4. When the differences between the American colonies and the mother country commenced, Franklin was engaged as an agent in England, Canada, and France. The art of composition, in which he had become a master, was now employed in drawing up addresses and declarations in defence of the politics of the new republic. He was elected one of the delegates to the congress or temporary government, which took the first steps towards cutting off the ties binding America to the British empire. After having enjoyed many honours, he died at Philadelphia, in 1790, at the age of 84.

EXERCISE. — Read - reproduce—and compare according to the Directions 80.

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1. James Cook, one of the greatest navigators ever produced by Great Britain, or any other country, was the son of a farm-servant in Yorkshire, where he was born on the 27th of October, 1728. He was one of a family of nine children, and experienced great hardships in his early years. He was a common seaman at the age of thirty; but, as soon as his character and extraordinary capacity became known, he was rapidly promoted.

2. In the beginning of the reign of George the Third, a great spirit of geographical discovery was excited by the attention paid to the subject by government ;

and Cook, having been made lieutenant, was sent on a voyage of discovery in 1768. On the 30th of July that year, he sailed in the Endeavour, and commenced a course of discoveries, which have not only rendered his name, but even those of his vessels, immortal. He made three voyages, to which we are indebted for the greatest part of the knowledge which, to this day, we possess of the regions scattered through the immense Pacific Ocean. Of these, several had been previously visited by other navigators; but it was a remarkable circumstance in his voyages, that, wherever he touched, every thing relative to the place was determined with such accuracy and fulness, that the comparatively vague and imperfect accounts of former discoverers seemed to go for nothing. Many places considered as being well known were thus, in a great measure, discovered by him.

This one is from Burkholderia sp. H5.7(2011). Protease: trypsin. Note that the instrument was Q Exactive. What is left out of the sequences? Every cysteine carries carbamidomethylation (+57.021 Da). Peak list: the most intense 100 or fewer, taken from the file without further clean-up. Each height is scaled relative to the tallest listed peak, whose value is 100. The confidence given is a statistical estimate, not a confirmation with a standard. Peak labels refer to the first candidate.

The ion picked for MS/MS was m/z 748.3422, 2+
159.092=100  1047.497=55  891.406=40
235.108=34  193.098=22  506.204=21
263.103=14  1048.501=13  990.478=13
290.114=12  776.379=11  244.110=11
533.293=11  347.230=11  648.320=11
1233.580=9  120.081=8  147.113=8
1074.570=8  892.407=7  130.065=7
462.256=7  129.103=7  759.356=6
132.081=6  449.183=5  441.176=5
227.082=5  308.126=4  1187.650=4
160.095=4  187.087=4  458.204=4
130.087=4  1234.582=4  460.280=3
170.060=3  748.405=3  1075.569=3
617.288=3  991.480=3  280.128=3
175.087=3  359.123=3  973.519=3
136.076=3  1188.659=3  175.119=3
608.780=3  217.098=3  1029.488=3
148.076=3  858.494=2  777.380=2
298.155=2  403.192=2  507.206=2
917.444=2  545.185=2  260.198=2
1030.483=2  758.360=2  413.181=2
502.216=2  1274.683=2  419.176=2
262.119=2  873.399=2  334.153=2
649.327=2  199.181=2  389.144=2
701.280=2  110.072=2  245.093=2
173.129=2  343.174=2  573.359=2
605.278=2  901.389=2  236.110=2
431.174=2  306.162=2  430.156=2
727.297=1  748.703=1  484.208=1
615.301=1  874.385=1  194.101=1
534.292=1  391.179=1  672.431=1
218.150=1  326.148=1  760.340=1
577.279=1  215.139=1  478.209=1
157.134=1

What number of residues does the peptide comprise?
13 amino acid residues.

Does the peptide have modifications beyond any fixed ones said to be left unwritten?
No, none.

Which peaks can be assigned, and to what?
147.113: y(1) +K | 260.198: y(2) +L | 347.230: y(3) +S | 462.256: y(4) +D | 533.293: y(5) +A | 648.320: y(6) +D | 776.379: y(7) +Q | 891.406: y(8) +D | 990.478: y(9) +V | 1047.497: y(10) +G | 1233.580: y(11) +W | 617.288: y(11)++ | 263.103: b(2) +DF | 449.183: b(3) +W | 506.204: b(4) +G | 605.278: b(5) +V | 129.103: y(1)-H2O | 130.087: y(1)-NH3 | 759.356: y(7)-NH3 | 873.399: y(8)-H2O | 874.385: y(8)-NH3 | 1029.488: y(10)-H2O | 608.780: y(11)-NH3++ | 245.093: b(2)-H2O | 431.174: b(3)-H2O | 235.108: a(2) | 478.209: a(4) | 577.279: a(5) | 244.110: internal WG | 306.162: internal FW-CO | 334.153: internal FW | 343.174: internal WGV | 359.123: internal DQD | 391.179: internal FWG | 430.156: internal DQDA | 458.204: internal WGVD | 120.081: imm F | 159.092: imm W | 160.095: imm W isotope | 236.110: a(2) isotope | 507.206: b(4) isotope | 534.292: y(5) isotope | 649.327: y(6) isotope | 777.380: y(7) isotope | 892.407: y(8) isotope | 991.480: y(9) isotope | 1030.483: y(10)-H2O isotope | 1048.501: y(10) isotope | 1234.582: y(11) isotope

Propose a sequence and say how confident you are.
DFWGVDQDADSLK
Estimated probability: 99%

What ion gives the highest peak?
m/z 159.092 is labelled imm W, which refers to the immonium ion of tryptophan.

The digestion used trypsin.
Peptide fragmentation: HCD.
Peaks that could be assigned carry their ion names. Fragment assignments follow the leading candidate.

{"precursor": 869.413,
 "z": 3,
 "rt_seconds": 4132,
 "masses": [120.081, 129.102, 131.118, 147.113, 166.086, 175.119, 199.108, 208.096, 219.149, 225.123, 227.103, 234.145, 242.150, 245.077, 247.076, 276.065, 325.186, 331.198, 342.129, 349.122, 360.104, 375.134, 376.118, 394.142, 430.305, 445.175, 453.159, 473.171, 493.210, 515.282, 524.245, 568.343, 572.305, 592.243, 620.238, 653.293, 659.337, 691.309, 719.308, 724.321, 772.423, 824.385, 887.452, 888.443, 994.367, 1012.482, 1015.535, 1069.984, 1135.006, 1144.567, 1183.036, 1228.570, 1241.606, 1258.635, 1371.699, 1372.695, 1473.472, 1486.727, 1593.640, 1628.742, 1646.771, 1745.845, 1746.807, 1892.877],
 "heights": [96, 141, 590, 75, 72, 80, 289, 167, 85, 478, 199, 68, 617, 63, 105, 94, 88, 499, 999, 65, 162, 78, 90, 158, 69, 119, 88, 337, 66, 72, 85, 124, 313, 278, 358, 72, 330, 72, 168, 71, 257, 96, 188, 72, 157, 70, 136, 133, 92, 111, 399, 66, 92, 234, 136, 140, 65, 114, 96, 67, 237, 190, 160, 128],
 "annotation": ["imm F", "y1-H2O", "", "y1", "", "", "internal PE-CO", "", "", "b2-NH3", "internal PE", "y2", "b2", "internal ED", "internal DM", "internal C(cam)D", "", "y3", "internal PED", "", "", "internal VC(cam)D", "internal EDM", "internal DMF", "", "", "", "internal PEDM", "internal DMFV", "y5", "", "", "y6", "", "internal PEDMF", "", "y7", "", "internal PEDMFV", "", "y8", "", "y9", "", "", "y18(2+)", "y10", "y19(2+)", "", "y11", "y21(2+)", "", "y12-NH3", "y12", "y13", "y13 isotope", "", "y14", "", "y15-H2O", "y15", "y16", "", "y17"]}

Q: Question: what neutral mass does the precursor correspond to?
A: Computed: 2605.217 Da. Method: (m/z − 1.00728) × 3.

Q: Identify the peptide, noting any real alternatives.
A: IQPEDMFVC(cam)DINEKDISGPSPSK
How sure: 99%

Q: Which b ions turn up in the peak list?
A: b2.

3. From his third voyage, Captain Cook never returned. The circumstances of his death were of the most tragical kind. When his vessel was on the coast of the island of Owhyhee, several articles having been stolen from the ship by the natives, the Captain took the imprudent resolution of going on shore with a very few men, to compel restitution. At first, no sign of hostility appeared, but the natives were soon observed to be gathering in great numbers, and arming themselves with long spears, clubs, and daggers. The Captain beginning to think his situation dangerous, ordered his men to return to the beach, and went along with them, holding the king by the hand, whom he intended to take on board, as a hostage for the good conduct of his subjects. As they were approaching the boat, an Indian threw a stone at the Captain, who returned the insult by firing at the man ; but, the shot not taking effect, he knocked him down with his musket. A confused scuffle ensued ; the men on board the boats fired among the natives ; who, rushing among the former, drove them into the water, whence they got on board one of the boats, the Captain alone being left behind. At last, an Indian struck him on the back of the head with a club, and then hastily ran back. Captain Cook staggered a few paces, and then fell on his hand and one knee, dropping his musket. Another Indian now stabbed him in the neck with a dagger.